Disco was a key influence on the 1980s dance music style called House. A disco revival was seen, first in 2005 with Madonna’s album Confessions on a Dance Floor, and again in 2013, as disco-styled songs by artists like Daft Punk (with Nile Rodgers), Justin Timberlake, Breakbot, and Bruno Mars filled the pop charts in the UK and the US.
Origins of the term and type of nightclub
The term is derived from discothèque (French for “library of phonograph records”, but subsequently used as a term for nightclubs in Paris). By the early 1940s, the terms DJ and Disc Jockey were in use to describe radio presenters. Because of restrictions, jazz dance halls in Occupied France played records instead of using live music. Eventually more than one of these jazz venues had the proper name discothèque. By 1959, the term was used in Paris to describe any of these type of nightclubs. That year a young reporter Klaus Quirini spontaneously started to select and introduce records at the Scotch-Club in Aachen, West Germany. By the following year the term was being used in the United States to describe that type of club, and a type of dancing in those clubs. By 1964, discotheque and the shorthand disco were used to describe a type of sleeveless dress worn when going out to nightclubs. In September 1964, Playboy Magazine used the word disco as a shorthand for a discothèque-styled nightclub.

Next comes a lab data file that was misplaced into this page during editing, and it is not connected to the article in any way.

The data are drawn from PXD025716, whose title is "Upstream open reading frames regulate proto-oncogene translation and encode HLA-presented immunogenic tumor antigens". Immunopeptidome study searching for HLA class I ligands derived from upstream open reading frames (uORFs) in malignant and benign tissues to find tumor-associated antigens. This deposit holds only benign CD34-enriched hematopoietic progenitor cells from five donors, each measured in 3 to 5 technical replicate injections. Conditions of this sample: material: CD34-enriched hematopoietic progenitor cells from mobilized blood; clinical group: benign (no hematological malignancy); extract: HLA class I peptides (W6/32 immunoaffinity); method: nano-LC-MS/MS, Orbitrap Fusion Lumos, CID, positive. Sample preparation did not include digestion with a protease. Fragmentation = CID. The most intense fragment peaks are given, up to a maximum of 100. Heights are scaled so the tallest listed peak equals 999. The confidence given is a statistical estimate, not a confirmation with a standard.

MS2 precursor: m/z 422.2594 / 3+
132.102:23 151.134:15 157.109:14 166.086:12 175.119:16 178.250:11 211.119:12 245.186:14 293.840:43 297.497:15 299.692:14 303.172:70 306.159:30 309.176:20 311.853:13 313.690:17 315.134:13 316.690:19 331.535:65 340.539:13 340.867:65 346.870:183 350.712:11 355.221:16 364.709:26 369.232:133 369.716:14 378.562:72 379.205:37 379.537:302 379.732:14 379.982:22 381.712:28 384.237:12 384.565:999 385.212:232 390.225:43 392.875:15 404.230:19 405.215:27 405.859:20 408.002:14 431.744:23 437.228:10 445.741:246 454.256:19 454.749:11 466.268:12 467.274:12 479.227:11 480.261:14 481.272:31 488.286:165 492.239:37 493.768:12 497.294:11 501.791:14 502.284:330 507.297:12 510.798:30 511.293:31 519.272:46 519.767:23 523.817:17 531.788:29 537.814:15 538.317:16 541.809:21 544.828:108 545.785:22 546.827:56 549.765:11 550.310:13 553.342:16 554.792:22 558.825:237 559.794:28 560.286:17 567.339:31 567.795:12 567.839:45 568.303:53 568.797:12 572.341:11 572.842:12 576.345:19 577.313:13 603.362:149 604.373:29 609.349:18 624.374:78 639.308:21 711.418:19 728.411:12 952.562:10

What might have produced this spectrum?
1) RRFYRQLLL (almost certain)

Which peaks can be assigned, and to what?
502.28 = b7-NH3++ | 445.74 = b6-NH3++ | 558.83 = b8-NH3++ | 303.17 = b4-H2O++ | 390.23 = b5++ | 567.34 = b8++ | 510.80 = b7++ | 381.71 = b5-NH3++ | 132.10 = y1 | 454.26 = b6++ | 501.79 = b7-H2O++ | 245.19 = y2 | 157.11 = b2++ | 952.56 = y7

Proto-disco and early history of disco music
In New York City musicians and audiences from the female, homosexual, black, and Latino communities adopted several traits from the hippies and psychedelia. They included overwhelming sound, free-form dancing, trippy lighting, colorful costumes, and hallucinogens. Psychedelic soul groups like the Chambers Brothers and especially Sly and The Family Stone influenced proto-disco acts such as Isaac Hayes, Willie Hutch and the Philadelphia Sound. In addition, the perceived positivity, lack of irony, and earnestness of the hippies informed proto-disco music like M.F.S.B.’s album Love Is the Message. To the mainstream public M.F.S.B. stood for “Mother Father Sister Brother”; to the tough areas where they came from it was understood to stand for “Mother Fuckin’ Son of a Bitch”. Referring to their Playing Skill/Prowess.
A forerunner to disco-style clubs was the private parties held by New York City DJ David Mancuso in The Loft, a members-only club in his home in 1970. The first article about disco was written in 1973 by Vince Aletti for Rolling Stone magazine. In 1974 New York City’s WPIX-FM premiered the first disco radio show.